Friday, September 11, 2015

Never Forget

It's been 14 years. The fire service was instantly elevated in eyes of the politicians.  A few years ago, politicians - including many of the very same ones who mourned with and praised the fire service - now vilify and blame us for all of society's problems. Apparently, for them, "Never Forget" meant votes, and nothing more.

9/11 Budweiser Commercial - AIRED ONLY ONCE:

Thursday, June 11, 2015

The Basket Bundle

Ok, so I may have the name wrong. Oops. It was what another FF on duty with me today called it, so that's what I am calling it for the purposes of this blog entry.

What prompted me to horse around with it? Well, we mostly use a simple flat load in the bumper trays for a trash line. It works fine, but the problem is it gets caught up. A lot. 

There has to be something better out there...

So, I started researching it. Several FDs out east use bumper lines as their primary attack line. Seems odd to me, I thought, but it works for them. Just search YouTube and you can find plenty of successful aggressive fire attacks done from front bumper lines. Again, with a strange looking load... but hey! It works for them, repeatedly, and look at them deploy it! Fast! And with one FF! Hmmm...

So, I did some looking around and found some training videos on it. The internet is such an amazing tool, isn't it?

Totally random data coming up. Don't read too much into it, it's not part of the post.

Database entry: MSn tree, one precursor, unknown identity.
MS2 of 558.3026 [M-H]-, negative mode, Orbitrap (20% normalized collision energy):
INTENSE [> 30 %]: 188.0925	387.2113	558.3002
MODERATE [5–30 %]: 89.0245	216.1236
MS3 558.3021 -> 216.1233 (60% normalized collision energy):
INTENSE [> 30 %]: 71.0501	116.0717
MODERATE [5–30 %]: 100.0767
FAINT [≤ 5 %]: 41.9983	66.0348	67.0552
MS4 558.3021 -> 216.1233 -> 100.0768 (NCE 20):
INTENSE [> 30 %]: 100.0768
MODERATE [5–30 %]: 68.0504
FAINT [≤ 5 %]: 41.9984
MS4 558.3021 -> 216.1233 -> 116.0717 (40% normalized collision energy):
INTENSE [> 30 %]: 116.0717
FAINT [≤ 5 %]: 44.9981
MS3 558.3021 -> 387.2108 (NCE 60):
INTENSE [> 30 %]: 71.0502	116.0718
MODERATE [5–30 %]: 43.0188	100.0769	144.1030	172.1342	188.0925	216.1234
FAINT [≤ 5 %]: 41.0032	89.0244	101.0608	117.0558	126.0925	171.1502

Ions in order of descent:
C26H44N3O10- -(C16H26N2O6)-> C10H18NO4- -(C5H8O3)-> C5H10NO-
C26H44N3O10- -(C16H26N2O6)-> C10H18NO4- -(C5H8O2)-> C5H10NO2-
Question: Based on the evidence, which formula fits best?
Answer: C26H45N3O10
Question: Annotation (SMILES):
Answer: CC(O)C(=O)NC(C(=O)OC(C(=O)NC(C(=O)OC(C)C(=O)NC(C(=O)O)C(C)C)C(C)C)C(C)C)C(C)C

Here's one that I think is the best one for instruction on packing and deploying it. It's about ten minutes, but it's down to earth. It was done specifically for the ACFD (which I think is the Arlington County FD in VA), but you get the point.

Ok, so after several weeks of "research", (yeah, right - when I had time and remembered to look is probably more accurate), I decided I'd try it out on my pumper's bumper line, solely as an experiment. Our tray is narrow (16 inches) and it has the discharge in the bottom of the tray on a swivel, and, honestly, I didn't know if it would work at all. 

So, here's where I started. In the spirit of the ACFD video tutorial, I was setting it up so that you would deploy it the same way. The biggest difference is where the discharge is located. 

The first fold is just above the level of the top of the bumper tray. To the left is the start of a long loop (approx 15-18 inches).

Now, out of the camera view, is the long loop. You can also see a medium loop (approx 6-8 inches) on the right side. It's only a few inches above the top of the tray. I found that having it there was handy, with it providing just a little extra hand hold when initially deploying it from the tray. Remember, our tray is narrower than the trays on the ACFD pumper, so I think this minor adaptation is acceptable. 

Note the Dutchman in the lower left. This is there to help keep the horseshoe flat as you load it.

Here is the first horseshoe. It fits nicely in a 16 inch wide tray. Note the male coupling is safely tucked away. We'll later connect it to the second horseshoe.

Start by leaving the female coupling off to the side approx 8-10 inches. When this horseshoe is finished, we then connect it to the male coupling in the first horseshoe. We also leave a long loop on the left side.

With the second horseshoe now complete, we connect it to the first section.

Now we place the donut roll in and connect the female coupling to the male coupling on the second horseshoe. When deploying, stretch to your point of attack (doorway, etc.) and then flip the donut roll downward. You have fifty feet of attack line immediately available for you to use as needed.

Here's a video of me deploying it, by myself, and in no particular hurry. 150 ft of 1.75" attack line, ready for water in about 25 seconds.